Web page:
“The second hottest summer on record.” That’s according to 2023 data from the state’s climatologist.
The average temperature between June and the end of August was 85.3 degrees in Texas.
For Texans having to spend time outside that, the heat can take a toll. Many of those include folks taking mass transit, and that is the subject of a recent investigation by two reporters at Houston Public Media.
Sara Willa Ernst and Katie Watkins are behind this project called “Hot Stops: How Houston Bus Stops Get Dangerously Hot.” They joined Texas Standard to discuss. Listen to the interview above or read the transcript below.
This transcript has been edited lightly for clarity:
Texas Standard: Katie, let’s begin with you. Can you explain what Houston’s bus system is like? How big is it? Who are its main riders? How many people rely on it?
Katie Watkins: So the system in Houston is actually pretty big. It covers a 1,300 square mile area in the greater Houston area, and it has more than 9,000 bus stops, which were the focus of our investigation.
And I know Houston has a reputation for being a very car-centric city. But even so, you know, people take the bus around 4 million times a month and a lot of people that take the bus, they rely on it. You know, almost 70% take it at least five days a week.
Sara, in your reporting, you wanted to find out just how hot Houston’s bus stops are. What was the inspiration for this in the first place?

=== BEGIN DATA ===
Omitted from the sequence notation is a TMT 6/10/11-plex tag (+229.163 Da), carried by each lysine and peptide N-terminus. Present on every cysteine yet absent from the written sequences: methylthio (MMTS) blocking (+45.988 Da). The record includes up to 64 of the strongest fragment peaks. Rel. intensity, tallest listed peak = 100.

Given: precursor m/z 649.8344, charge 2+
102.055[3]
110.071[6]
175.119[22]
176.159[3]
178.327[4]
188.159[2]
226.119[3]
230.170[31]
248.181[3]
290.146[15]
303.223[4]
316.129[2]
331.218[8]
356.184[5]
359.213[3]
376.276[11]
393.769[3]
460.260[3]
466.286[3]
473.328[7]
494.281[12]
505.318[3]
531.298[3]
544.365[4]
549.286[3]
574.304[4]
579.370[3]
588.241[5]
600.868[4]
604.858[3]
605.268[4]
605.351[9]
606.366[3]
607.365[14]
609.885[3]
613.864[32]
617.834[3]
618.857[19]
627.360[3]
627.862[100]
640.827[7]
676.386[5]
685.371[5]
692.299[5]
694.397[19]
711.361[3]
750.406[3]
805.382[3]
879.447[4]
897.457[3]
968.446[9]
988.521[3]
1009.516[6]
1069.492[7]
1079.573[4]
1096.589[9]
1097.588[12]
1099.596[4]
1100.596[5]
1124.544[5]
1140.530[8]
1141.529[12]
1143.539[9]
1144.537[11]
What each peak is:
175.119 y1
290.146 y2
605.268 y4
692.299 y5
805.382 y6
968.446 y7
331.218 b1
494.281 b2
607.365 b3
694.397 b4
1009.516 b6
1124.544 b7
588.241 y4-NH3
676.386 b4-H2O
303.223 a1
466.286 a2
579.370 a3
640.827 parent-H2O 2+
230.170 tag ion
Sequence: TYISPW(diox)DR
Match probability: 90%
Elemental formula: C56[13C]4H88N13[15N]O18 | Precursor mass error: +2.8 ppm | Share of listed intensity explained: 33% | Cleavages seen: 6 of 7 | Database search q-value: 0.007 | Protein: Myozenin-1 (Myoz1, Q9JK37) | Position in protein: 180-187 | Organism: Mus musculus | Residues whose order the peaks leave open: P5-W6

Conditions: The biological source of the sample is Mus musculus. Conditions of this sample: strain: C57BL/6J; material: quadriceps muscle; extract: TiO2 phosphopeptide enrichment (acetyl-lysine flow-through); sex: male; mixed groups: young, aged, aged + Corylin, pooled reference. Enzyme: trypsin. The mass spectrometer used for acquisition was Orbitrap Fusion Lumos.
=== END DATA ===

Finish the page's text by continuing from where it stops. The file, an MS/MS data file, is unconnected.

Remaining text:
Sara Willa Ernst: So we talked to a couple of bus riders who talked about, in some instances, the bus shelters being even hotter than standing in direct sunlight. And that was very much the inspiration for going to bus stops, taking temperatures and seeing whether that actually mirrored the temperatures we were taking. And it did in a handful of cases.
We found that bus shelters made the heat worse. We also were curious whether or not, you know, these bus shelters, whether or not they were providing shade, reached dangerous thresholds in terms of being at high risk or extreme risk for heat illness in the temperature readings that we took.
The majority did reach those thresholds, 73% of our temperature readings. And we took temperature readings during some of the hottest months of the year – late July, early August – in the 12:00 hour and the 4 p.m. hour.
What was the threshold for the dangerous reading?
Ernst: So we measured in a metric called WBGT – wet bulb globe temperature – and that incorporates solar radiation in the way that regular temperature that you see on daily forecasts doesn’t. And so anything above 90 WBGT is considered an extreme threat for heat illness.
I know 90 doesn’t sound very high in kind of colloquial temperature, but it actually has a pretty different meaning when it comes to WBGT.
Well, now, Sara, you spoke with people who ride the Houston bus system. What do they tell you? Were they reporting health problems as a result of waiting for the bus?
Ernst: Yes. So we spoke to one woman, her name is Glory Medina. She lives in the Gulfton area which is really transit-needy and has some of the highest temperatures in Houston. And she has experienced heat illness multiple times, including fainting. Last year, it wasn’t only her, but it was also her daughter who has overheated while they’ve taken the bus.
We also sent a request out to the Houston Fire Department and we found that in this year, in June and July, there were at least 16 emergency calls for temperature-related problems. These were people who are either at the bus stop or on the bus who are calling 911.
And even since then, we’ve heard stories from people who’ve submitted our survey who have kind of reached out with emails saying that they, too, have either fainted at a bus stop or have kind of experienced these more mild problems, such as headaches, dizziness, migraine and skin irritation.